In 1956 stage director and choreographer Jerome Robbins invited Bob Fosse to co-choreograph Bells Are Ringing (with Judy Holliday and Sydney Chaplin). Nominated for Best Musical, the show ran for 924 performances and won Tony Awards® for the two stars. Fosse and Robbins shared a nomination for Best Choreography. Bells Are Ringing was adapted for the silver screen in 1960.

New Girl in Town brought Abbott, Verdon, and Fosse together again in 1957. Based on the play Anna Christie by Eugene O’Neill, the musical had so much drama and so little movement that Fosse started to embellish the walks of the performers – playing prostitutes – until he had developed a “Red Light Ballet.” At tryouts in New Haven, it was so shocking that the police padlocked the production until it was cleaned up. (Soon after the show opened in New York, the “Red Light” sequence was almost entirely restored.)

Tired of making concessions for the sake of “propriety,” Fosse began to realize that he needed to be his own director in order to have complete creative freedom. Here his close relationship with Gwen Verdon, who was then practically the queen of Broadway, came to his aid: she consented to star in her next show, Redhead (1959), only on condition that Fosse would direct as well as choreograph. Redhead won Tonys® in 1959 for Best Musical, Best Actor (Richard Kiley), Best Actress (Verdon), Best Costumes (Rouben Ter-Arutunian), and Best Choreography.

The added pressure and responsibility of directing on top of composing dances began to tell on Fosse with a marked increase to his irascibility. It may also have had a bad effect on his health, for he suffered an epileptic seizure during a rehearsal for his next show, The Conquering Hero (1961). The producers decided to replace him with Todd Bolender, and Fosse was badly stung. The change did not help the show much; it was an utter flop.

Meanwhile, another Broadway show that was in rehearsal at the same time, How To Succeed in Business without Really Trying (1961), starring Robert Morse, was having problems with its choreographer Hugh Lambert. Fosse was offered his job, and out of sincere sympathy agreed to accept the title of “musical staging director” only if Lambert was allowed to stay on board as “choreographer.” He reshaped the staging of “Coffee Break” and “A Secretary Is Not a Toy” into riotously comic romps, helping to win seven Tonys® for the production, including Best Musical, with a Pulitzer Prize to boot.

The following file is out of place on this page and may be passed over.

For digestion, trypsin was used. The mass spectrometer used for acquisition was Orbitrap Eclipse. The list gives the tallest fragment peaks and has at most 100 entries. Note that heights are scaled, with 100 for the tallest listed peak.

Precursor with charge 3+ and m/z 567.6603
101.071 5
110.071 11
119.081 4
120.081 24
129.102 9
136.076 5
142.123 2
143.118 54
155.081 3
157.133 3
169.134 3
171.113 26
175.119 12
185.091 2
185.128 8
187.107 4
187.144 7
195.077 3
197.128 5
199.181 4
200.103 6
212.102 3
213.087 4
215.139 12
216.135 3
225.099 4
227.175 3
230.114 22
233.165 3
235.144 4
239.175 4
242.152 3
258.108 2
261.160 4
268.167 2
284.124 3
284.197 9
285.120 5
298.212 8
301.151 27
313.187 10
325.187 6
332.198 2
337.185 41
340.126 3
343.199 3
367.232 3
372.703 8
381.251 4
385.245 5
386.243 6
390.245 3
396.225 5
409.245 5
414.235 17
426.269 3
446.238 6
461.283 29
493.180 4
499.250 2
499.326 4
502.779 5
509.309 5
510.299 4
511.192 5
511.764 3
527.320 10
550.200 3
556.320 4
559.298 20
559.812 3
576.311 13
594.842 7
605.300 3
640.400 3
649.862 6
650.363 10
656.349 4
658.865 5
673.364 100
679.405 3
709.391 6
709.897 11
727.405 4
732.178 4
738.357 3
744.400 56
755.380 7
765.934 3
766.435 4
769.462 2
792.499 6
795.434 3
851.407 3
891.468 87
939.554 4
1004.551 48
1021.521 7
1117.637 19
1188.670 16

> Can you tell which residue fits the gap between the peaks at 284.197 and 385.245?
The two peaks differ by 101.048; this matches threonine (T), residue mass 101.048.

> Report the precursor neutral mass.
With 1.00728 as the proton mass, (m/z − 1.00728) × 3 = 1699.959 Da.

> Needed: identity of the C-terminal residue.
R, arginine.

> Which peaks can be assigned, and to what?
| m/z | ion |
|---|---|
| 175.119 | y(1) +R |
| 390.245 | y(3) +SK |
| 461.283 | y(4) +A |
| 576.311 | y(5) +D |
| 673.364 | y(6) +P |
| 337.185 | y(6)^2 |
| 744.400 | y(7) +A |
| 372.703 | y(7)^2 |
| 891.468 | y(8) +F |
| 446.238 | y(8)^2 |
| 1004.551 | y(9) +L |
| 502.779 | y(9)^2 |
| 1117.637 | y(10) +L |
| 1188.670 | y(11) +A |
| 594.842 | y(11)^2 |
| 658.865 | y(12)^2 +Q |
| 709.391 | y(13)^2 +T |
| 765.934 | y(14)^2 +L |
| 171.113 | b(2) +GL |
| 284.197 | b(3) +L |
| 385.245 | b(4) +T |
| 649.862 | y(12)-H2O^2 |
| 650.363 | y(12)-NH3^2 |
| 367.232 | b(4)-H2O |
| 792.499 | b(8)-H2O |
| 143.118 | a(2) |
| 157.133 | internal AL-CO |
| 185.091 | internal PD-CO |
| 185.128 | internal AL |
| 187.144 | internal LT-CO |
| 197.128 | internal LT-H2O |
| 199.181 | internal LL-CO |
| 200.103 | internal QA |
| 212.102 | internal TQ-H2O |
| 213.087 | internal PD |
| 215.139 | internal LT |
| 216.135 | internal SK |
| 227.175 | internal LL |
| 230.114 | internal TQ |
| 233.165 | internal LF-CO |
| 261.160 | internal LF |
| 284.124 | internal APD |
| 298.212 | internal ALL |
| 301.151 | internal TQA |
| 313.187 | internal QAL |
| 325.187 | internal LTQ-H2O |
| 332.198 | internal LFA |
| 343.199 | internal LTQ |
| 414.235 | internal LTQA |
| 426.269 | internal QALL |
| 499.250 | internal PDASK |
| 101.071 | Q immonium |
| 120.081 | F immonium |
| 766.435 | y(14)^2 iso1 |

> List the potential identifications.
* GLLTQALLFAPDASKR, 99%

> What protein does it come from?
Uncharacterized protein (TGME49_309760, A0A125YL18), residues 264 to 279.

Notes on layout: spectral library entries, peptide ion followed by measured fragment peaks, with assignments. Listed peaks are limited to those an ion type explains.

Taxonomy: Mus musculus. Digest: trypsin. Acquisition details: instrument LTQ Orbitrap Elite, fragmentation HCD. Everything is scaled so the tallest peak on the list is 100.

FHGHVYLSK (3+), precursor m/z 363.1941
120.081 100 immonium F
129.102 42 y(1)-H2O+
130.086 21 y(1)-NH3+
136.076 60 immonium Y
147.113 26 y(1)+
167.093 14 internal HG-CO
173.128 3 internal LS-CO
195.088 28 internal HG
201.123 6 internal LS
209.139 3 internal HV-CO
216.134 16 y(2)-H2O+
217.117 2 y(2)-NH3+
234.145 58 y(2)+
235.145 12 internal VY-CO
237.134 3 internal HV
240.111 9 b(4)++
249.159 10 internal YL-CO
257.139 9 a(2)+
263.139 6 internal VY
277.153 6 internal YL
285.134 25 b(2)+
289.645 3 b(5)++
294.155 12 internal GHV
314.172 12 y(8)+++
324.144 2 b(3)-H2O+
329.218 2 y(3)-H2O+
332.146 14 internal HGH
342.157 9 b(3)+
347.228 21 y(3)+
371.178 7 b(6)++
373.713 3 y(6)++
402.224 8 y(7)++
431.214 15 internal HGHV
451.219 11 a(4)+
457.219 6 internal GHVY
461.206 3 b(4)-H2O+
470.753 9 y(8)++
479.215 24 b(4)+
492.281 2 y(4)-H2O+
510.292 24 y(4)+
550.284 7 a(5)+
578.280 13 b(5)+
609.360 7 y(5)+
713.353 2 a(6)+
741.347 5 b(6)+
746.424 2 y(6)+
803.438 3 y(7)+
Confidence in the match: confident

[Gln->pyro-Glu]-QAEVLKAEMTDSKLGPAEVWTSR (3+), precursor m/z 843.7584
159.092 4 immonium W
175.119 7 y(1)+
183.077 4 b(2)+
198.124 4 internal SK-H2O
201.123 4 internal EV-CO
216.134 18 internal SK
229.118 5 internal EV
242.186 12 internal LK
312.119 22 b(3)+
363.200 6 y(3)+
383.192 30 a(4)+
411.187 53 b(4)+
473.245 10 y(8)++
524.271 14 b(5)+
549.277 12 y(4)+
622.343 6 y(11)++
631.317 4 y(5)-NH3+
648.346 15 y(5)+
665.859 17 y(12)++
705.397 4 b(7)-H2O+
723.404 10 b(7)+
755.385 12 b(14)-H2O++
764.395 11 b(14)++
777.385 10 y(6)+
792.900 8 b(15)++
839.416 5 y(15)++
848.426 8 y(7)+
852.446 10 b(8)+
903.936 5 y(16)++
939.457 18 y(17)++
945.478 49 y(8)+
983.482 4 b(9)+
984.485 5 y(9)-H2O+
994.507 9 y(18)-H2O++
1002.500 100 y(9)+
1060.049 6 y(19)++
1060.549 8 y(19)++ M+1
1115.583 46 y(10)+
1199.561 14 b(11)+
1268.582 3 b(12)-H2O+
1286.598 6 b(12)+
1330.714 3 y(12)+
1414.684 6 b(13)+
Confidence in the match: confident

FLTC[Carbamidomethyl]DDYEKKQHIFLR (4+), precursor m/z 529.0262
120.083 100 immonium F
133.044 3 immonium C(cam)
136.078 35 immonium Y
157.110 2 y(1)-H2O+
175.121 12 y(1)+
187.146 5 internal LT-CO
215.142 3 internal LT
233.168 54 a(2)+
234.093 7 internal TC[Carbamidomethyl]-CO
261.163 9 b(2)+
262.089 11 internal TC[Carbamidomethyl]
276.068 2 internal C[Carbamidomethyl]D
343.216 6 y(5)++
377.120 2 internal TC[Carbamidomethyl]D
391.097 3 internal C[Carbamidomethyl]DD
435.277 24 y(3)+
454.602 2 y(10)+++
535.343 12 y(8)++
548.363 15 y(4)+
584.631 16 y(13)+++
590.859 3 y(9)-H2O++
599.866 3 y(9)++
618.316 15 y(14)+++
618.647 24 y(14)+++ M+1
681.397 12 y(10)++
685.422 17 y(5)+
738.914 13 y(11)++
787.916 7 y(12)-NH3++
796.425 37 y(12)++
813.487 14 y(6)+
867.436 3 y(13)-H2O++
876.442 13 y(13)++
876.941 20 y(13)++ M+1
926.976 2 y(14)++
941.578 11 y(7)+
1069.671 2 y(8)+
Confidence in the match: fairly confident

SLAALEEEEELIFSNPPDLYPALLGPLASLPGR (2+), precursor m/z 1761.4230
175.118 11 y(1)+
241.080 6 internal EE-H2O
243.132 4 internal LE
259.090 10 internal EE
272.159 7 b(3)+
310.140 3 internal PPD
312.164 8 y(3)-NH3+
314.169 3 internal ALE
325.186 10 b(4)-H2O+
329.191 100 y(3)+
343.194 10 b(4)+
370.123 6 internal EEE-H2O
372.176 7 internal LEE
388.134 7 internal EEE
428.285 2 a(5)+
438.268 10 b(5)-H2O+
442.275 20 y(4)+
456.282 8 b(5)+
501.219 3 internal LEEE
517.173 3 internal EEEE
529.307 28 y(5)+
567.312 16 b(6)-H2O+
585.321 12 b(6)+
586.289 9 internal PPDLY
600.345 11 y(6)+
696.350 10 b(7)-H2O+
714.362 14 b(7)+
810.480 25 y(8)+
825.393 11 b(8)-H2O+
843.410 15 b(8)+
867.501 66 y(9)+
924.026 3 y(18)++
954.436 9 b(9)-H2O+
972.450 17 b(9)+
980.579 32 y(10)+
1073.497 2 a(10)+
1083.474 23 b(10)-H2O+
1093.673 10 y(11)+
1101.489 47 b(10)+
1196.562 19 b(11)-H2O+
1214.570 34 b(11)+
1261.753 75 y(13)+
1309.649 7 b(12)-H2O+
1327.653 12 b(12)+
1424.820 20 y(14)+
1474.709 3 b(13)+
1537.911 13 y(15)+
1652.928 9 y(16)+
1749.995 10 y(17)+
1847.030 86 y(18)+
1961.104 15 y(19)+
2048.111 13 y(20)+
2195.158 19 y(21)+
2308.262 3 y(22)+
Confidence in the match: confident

In 1962 Fosse choreographed and co-directed (with Cy Feuer) Little Me, starring Sid Caesar; though the show was nominated for just about everything, the only Tony® win went to Fosse. In 1964 he briefly returned to acting, reprising his star turn in Pal Joey and receiving a Tony® nomination for it, but it was not long before he was back directing and choreographing for Sweet Charity (1966), a project he had conceived and written, in part, himself. With its two innovative numbers, “Big Spender” and “Rich Man’s Frug,” the show earned seven Tony® nominations and one win: for Fosse. This distribution of Awards was beginning to look like a pattern: Pippin (1972) (Fosse once again wrote some of the book, uncredited) took six nominations and five wins: two of them for Fosse as director and as choreographer. Pippin became the highest-earning Broadway show in history.

In 1969 Sweet Charity was made into a film (it had been suggested originally by Fellini’s Nights of Cabiria), Fosse directing, starring Shirley MacLaine in the Gwen Verdon role. Fosse’s second directorial film venture was a true blockbuster, Cabaret with Liza Minnelli and Michael York, which ran away with eight Academy Awards® in 1973, including one for Best Director. This, with the two Emmy Awards he won (Direction and Choreography) for the 1972 television concert Liza with a Z and the Pippin Tony®, made for an extraordinary accretion of Awards in a single year (1973): a Tony®, an Emmy, and an Oscar®, all for Best Director.